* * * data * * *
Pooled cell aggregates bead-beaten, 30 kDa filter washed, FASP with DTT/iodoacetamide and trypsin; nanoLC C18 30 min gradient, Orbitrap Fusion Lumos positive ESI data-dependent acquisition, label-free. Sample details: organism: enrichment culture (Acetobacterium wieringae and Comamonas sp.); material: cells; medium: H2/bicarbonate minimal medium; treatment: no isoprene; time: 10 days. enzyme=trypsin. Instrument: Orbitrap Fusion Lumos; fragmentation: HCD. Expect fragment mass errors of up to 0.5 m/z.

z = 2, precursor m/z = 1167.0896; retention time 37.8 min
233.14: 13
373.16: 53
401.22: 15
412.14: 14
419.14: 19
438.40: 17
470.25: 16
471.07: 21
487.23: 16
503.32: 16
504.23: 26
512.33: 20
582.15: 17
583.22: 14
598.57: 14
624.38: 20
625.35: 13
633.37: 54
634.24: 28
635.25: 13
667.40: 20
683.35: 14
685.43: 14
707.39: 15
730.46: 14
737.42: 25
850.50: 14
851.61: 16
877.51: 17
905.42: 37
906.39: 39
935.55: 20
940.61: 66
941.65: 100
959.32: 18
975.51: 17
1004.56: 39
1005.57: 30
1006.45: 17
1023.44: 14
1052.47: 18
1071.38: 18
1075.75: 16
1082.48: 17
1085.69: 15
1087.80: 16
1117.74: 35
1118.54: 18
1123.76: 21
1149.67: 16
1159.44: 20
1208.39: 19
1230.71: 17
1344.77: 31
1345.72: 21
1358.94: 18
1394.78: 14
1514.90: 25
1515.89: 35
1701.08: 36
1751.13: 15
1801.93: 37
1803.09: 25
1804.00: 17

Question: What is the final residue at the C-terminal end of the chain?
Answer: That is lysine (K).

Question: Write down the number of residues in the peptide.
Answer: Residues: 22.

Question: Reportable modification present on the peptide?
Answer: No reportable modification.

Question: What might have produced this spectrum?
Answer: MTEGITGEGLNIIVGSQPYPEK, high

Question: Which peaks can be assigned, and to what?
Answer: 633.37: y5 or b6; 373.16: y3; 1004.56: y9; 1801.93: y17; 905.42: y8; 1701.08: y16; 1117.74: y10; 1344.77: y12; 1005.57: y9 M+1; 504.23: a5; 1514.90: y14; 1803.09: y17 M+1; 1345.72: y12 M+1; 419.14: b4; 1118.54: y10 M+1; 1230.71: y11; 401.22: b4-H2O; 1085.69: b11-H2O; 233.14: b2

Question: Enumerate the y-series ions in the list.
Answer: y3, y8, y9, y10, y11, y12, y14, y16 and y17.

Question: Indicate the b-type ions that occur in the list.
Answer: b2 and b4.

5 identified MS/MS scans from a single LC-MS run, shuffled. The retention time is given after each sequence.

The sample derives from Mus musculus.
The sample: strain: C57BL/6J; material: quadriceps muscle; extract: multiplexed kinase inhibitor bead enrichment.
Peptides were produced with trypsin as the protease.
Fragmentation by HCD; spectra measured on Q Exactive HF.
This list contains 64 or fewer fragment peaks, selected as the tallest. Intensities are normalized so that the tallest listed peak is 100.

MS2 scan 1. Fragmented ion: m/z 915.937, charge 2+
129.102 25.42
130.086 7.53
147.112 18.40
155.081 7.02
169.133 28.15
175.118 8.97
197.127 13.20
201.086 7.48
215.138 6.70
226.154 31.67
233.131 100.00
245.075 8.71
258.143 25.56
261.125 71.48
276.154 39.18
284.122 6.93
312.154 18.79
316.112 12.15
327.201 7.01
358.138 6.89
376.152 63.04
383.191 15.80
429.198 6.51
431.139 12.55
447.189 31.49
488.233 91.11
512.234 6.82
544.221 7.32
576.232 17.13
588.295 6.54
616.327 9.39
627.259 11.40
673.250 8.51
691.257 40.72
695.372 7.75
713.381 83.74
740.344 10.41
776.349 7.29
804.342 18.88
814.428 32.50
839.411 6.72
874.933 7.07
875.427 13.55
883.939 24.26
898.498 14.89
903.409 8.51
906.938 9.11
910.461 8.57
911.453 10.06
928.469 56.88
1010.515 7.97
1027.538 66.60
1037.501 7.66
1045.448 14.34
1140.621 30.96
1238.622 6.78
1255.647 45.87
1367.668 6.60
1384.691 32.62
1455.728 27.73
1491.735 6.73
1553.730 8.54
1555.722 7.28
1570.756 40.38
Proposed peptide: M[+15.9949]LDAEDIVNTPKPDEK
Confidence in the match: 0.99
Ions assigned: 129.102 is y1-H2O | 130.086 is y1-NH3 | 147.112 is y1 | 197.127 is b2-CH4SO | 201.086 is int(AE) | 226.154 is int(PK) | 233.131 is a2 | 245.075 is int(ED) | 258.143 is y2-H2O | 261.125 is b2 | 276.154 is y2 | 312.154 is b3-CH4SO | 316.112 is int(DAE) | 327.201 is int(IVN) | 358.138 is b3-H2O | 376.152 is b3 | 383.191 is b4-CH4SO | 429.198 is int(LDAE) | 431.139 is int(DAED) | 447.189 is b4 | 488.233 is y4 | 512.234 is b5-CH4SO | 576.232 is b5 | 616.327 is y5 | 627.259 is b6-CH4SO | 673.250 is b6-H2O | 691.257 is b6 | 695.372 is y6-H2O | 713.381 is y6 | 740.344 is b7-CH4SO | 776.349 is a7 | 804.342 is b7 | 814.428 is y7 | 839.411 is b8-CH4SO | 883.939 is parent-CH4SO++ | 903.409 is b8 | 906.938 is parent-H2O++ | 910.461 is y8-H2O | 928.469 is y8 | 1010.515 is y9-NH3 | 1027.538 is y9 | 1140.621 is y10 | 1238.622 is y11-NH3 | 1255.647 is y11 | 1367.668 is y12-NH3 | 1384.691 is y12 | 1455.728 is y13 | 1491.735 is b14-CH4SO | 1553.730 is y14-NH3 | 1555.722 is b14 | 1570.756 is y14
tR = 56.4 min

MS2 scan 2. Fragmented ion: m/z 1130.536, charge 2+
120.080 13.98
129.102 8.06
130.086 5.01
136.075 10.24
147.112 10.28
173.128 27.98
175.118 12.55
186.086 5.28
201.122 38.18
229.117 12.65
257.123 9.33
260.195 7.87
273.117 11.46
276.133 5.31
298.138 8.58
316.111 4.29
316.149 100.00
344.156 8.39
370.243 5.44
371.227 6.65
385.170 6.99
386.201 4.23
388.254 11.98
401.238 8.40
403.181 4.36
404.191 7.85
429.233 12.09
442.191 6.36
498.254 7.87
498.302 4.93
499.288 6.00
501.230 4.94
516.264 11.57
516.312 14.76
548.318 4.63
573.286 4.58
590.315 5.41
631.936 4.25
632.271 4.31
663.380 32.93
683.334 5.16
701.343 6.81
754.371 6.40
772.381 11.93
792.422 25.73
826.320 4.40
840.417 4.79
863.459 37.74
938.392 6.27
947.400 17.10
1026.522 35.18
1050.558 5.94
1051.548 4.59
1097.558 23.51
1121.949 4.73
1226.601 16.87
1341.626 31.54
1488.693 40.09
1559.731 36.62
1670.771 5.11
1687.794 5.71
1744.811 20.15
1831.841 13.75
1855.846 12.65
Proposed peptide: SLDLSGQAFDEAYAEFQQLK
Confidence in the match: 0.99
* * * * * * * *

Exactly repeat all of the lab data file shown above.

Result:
Pooled cell aggregates bead-beaten, 30 kDa filter washed, FASP with DTT/iodoacetamide and trypsin; nanoLC C18 30 min gradient, Orbitrap Fusion Lumos positive ESI data-dependent acquisition, label-free. Sample details: organism: enrichment culture (Acetobacterium wieringae and Comamonas sp.); material: cells; medium: H2/bicarbonate minimal medium; treatment: no isoprene; time: 10 days. enzyme=trypsin. Instrument: Orbitrap Fusion Lumos; fragmentation: HCD. Expect fragment mass errors of up to 0.5 m/z.

z = 2, precursor m/z = 1167.0896; retention time 37.8 min
233.14: 13
373.16: 53
401.22: 15
412.14: 14
419.14: 19
438.40: 17
470.25: 16
471.07: 21
487.23: 16
503.32: 16
504.23: 26
512.33: 20
582.15: 17
583.22: 14
598.57: 14
624.38: 20
625.35: 13
633.37: 54
634.24: 28
635.25: 13
667.40: 20
683.35: 14
685.43: 14
707.39: 15
730.46: 14
737.42: 25
850.50: 14
851.61: 16
877.51: 17
905.42: 37
906.39: 39
935.55: 20
940.61: 66
941.65: 100
959.32: 18
975.51: 17
1004.56: 39
1005.57: 30
1006.45: 17
1023.44: 14
1052.47: 18
1071.38: 18
1075.75: 16
1082.48: 17
1085.69: 15
1087.80: 16
1117.74: 35
1118.54: 18
1123.76: 21
1149.67: 16
1159.44: 20
1208.39: 19
1230.71: 17
1344.77: 31
1345.72: 21
1358.94: 18
1394.78: 14
1514.90: 25
1515.89: 35
1701.08: 36
1751.13: 15
1801.93: 37
1803.09: 25
1804.00: 17

Question: What is the final residue at the C-terminal end of the chain?
Answer: That is lysine (K).

Question: Write down the number of residues in the peptide.
Answer: Residues: 22.

Question: Reportable modification present on the peptide?
Answer: No reportable modification.

Question: What might have produced this spectrum?
Answer: MTEGITGEGLNIIVGSQPYPEK, high

Question: Which peaks can be assigned, and to what?
Answer: 633.37: y5 or b6; 373.16: y3; 1004.56: y9; 1801.93: y17; 905.42: y8; 1701.08: y16; 1117.74: y10; 1344.77: y12; 1005.57: y9 M+1; 504.23: a5; 1514.90: y14; 1803.09: y17 M+1; 1345.72: y12 M+1; 419.14: b4; 1118.54: y10 M+1; 1230.71: y11; 401.22: b4-H2O; 1085.69: b11-H2O; 233.14: b2

Question: Enumerate the y-series ions in the list.
Answer: y3, y8, y9, y10, y11, y12, y14, y16 and y17.

Question: Indicate the b-type ions that occur in the list.
Answer: b2 and b4.

5 identified MS/MS scans from a single LC-MS run, shuffled. The retention time is given after each sequence.

The sample derives from Mus musculus.
The sample: strain: C57BL/6J; material: quadriceps muscle; extract: multiplexed kinase inhibitor bead enrichment.
Peptides were produced with trypsin as the protease.
Fragmentation by HCD; spectra measured on Q Exactive HF.
This list contains 64 or fewer fragment peaks, selected as the tallest. Intensities are normalized so that the tallest listed peak is 100.

MS2 scan 1. Fragmented ion: m/z 915.937, charge 2+
129.102 25.42
130.086 7.53
147.112 18.40
155.081 7.02
169.133 28.15
175.118 8.97
197.127 13.20
201.086 7.48
215.138 6.70
226.154 31.67
233.131 100.00
245.075 8.71
258.143 25.56
261.125 71.48
276.154 39.18
284.122 6.93
312.154 18.79
316.112 12.15
327.201 7.01
358.138 6.89
376.152 63.04
383.191 15.80
429.198 6.51
431.139 12.55
447.189 31.49
488.233 91.11
512.234 6.82
544.221 7.32
576.232 17.13
588.295 6.54
616.327 9.39
627.259 11.40
673.250 8.51
691.257 40.72
695.372 7.75
713.381 83.74
740.344 10.41
776.349 7.29
804.342 18.88
814.428 32.50
839.411 6.72
874.933 7.07
875.427 13.55
883.939 24.26
898.498 14.89
903.409 8.51
906.938 9.11
910.461 8.57
911.453 10.06
928.469 56.88
1010.515 7.97
1027.538 66.60
1037.501 7.66
1045.448 14.34
1140.621 30.96
1238.622 6.78
1255.647 45.87
1367.668 6.60
1384.691 32.62
1455.728 27.73
1491.735 6.73
1553.730 8.54
1555.722 7.28
1570.756 40.38
Proposed peptide: M[+15.9949]LDAEDIVNTPKPDEK
Confidence in the match: 0.99
Ions assigned: 129.102 is y1-H2O | 130.086 is y1-NH3 | 147.112 is y1 | 197.127 is b2-CH4SO | 201.086 is int(AE) | 226.154 is int(PK) | 233.131 is a2 | 245.075 is int(ED) | 258.143 is y2-H2O | 261.125 is b2 | 276.154 is y2 | 312.154 is b3-CH4SO | 316.112 is int(DAE) | 327.201 is int(IVN) | 358.138 is b3-H2O | 376.152 is b3 | 383.191 is b4-CH4SO | 429.198 is int(LDAE) | 431.139 is int(DAED) | 447.189 is b4 | 488.233 is y4 | 512.234 is b5-CH4SO | 576.232 is b5 | 616.327 is y5 | 627.259 is b6-CH4SO | 673.250 is b6-H2O | 691.257 is b6 | 695.372 is y6-H2O | 713.381 is y6 | 740.344 is b7-CH4SO | 776.349 is a7 | 804.342 is b7 | 814.428 is y7 | 839.411 is b8-CH4SO | 883.939 is parent-CH4SO++ | 903.409 is b8 | 906.938 is parent-H2O++ | 910.461 is y8-H2O | 928.469 is y8 | 1010.515 is y9-NH3 | 1027.538 is y9 | 1140.621 is y10 | 1238.622 is y11-NH3 | 1255.647 is y11 | 1367.668 is y12-NH3 | 1384.691 is y12 | 1455.728 is y13 | 1491.735 is b14-CH4SO | 1553.730 is y14-NH3 | 1555.722 is b14 | 1570.756 is y14
tR = 56.4 min

MS2 scan 2. Fragmented ion: m/z 1130.536, charge 2+
120.080 13.98
129.102 8.06
130.086 5.01
136.075 10.24
147.112 10.28
173.128 27.98
175.118 12.55
186.086 5.28
201.122 38.18
229.117 12.65
257.123 9.33
260.195 7.87
273.117 11.46
276.133 5.31
298.138 8.58
316.111 4.29
316.149 100.00
344.156 8.39
370.243 5.44
371.227 6.65
385.170 6.99
386.201 4.23
388.254 11.98
401.238 8.40
403.181 4.36
404.191 7.85
429.233 12.09
442.191 6.36
498.254 7.87
498.302 4.93
499.288 6.00
501.230 4.94
516.264 11.57
516.312 14.76
548.318 4.63
573.286 4.58
590.315 5.41
631.936 4.25
632.271 4.31
663.380 32.93
683.334 5.16
701.343 6.81
754.371 6.40
772.381 11.93
792.422 25.73
826.320 4.40
840.417 4.79
863.459 37.74
938.392 6.27
947.400 17.10
1026.522 35.18
1050.558 5.94
1051.548 4.59
1097.558 23.51
1121.949 4.73
1226.601 16.87
1341.626 31.54
1488.693 40.09
1559.731 36.62
1670.771 5.11
1687.794 5.71
1744.811 20.15
1831.841 13.75
1855.846 12.65
Proposed peptide: SLDLSGQAFDEAYAEFQQLK
Confidence in the match: 0.99